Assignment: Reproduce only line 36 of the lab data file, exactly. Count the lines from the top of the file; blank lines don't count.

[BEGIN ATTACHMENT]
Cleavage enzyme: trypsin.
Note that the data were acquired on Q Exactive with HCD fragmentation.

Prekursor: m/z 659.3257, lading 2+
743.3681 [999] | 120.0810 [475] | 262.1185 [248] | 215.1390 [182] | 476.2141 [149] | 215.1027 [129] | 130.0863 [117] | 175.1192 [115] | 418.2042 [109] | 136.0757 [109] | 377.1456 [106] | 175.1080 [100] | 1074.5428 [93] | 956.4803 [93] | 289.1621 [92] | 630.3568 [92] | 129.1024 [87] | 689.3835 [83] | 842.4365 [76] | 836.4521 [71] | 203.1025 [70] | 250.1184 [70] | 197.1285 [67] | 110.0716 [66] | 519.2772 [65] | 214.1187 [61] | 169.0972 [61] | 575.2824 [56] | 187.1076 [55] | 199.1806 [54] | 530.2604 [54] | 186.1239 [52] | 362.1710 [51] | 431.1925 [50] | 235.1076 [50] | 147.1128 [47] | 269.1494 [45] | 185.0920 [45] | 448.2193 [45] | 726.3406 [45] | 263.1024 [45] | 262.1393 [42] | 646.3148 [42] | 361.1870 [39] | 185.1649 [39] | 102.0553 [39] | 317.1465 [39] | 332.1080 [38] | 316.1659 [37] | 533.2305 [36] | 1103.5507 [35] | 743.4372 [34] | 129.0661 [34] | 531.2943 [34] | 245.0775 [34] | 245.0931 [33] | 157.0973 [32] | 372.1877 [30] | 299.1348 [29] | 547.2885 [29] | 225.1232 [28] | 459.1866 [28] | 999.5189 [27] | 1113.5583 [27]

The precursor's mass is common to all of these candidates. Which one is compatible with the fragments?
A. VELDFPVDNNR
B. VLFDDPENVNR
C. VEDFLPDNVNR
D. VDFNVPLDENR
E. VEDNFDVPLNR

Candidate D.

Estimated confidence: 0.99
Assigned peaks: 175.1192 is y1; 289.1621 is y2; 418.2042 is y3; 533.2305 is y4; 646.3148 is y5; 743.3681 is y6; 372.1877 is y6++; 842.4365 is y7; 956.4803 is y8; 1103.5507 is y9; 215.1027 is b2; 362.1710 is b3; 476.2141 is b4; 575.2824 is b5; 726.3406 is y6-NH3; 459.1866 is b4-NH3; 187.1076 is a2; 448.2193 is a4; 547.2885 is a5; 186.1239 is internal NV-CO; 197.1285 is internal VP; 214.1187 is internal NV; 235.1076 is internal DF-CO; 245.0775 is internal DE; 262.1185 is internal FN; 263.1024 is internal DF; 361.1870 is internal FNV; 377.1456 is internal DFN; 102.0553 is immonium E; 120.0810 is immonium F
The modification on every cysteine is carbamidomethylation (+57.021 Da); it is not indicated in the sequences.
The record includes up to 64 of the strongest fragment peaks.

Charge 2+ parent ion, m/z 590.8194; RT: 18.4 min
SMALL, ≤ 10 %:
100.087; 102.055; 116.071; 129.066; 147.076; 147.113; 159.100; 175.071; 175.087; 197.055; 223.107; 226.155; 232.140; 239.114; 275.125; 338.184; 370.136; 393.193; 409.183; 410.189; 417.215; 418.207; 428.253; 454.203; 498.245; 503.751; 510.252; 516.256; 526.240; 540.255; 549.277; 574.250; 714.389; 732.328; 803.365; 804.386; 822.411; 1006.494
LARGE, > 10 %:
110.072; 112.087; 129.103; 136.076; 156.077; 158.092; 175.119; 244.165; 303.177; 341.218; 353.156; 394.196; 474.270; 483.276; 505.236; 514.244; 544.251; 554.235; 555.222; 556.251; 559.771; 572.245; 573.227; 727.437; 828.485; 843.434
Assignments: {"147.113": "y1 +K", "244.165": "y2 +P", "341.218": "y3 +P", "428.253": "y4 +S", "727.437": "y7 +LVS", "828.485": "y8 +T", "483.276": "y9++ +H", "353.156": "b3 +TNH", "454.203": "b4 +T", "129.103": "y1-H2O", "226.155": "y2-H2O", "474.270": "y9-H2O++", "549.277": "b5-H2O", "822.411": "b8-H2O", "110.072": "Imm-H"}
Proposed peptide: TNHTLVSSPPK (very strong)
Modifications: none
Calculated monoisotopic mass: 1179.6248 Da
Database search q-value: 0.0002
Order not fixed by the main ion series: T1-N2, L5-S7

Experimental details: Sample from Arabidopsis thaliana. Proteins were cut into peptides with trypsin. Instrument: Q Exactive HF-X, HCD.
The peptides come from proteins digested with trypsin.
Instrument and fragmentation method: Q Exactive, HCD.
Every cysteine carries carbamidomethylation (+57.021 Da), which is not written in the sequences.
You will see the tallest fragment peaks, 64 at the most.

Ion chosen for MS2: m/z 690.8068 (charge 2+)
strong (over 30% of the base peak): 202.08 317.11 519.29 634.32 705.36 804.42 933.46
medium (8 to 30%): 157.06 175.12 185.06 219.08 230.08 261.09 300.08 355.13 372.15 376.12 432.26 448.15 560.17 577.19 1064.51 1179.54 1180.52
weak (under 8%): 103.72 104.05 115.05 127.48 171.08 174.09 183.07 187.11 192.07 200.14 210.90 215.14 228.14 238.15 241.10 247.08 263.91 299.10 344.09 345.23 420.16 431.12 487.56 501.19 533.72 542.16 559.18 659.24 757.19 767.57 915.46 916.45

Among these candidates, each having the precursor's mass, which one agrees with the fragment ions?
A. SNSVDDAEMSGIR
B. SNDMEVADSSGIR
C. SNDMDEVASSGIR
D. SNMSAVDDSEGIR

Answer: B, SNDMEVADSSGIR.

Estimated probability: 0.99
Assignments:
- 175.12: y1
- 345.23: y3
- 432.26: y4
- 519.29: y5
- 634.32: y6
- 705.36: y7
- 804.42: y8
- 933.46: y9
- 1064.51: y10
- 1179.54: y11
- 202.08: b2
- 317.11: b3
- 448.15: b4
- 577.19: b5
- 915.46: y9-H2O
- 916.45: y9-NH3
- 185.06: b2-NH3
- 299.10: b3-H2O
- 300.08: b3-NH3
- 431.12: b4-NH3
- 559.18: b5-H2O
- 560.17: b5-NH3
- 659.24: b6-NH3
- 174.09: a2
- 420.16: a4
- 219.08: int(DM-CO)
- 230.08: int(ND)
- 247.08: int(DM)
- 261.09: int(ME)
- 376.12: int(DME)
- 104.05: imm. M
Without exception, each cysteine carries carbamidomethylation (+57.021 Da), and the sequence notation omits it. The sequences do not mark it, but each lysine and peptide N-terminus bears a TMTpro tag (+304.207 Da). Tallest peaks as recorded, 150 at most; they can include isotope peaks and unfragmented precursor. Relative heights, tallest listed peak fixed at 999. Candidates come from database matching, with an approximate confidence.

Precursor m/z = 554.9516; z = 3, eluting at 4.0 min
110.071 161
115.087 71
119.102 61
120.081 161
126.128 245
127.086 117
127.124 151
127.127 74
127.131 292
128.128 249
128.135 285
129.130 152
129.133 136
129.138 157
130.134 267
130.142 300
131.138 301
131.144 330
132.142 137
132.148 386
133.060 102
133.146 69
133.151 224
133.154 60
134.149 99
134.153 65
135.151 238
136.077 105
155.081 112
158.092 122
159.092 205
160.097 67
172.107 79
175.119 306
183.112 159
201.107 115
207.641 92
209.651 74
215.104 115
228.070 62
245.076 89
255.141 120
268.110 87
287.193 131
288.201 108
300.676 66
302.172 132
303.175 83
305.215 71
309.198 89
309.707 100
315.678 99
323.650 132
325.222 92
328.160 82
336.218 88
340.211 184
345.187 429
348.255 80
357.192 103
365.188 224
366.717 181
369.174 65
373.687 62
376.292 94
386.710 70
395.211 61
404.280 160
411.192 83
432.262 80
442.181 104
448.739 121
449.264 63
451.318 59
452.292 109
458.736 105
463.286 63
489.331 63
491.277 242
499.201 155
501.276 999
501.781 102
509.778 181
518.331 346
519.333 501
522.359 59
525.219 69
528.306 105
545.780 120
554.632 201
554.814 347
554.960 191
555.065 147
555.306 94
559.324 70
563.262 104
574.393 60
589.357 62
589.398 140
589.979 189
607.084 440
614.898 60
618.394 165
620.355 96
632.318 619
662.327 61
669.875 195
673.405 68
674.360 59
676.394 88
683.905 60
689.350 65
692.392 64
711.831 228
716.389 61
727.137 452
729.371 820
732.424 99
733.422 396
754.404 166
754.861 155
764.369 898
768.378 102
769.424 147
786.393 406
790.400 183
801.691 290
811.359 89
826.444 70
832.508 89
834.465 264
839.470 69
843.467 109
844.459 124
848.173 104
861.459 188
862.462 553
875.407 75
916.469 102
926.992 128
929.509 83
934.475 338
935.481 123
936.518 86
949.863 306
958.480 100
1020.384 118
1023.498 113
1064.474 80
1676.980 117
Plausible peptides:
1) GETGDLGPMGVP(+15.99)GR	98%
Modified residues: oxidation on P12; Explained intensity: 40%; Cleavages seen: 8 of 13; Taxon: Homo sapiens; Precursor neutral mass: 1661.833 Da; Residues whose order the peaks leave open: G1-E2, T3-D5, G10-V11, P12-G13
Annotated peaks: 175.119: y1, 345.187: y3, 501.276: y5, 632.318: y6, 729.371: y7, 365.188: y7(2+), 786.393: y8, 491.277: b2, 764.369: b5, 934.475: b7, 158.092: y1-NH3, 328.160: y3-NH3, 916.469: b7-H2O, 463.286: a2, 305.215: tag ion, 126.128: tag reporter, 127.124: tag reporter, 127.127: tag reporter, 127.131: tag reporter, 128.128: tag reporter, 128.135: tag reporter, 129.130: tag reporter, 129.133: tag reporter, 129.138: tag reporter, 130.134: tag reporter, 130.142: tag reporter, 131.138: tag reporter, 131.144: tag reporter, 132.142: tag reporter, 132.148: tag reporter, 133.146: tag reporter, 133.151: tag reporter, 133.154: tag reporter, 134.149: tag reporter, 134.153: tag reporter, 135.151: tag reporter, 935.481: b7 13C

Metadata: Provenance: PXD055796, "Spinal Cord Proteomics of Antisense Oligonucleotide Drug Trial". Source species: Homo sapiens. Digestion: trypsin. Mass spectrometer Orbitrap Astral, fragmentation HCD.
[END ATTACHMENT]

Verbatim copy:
Among these candidates, each having the precursor's mass, which one agrees with the fragment ions?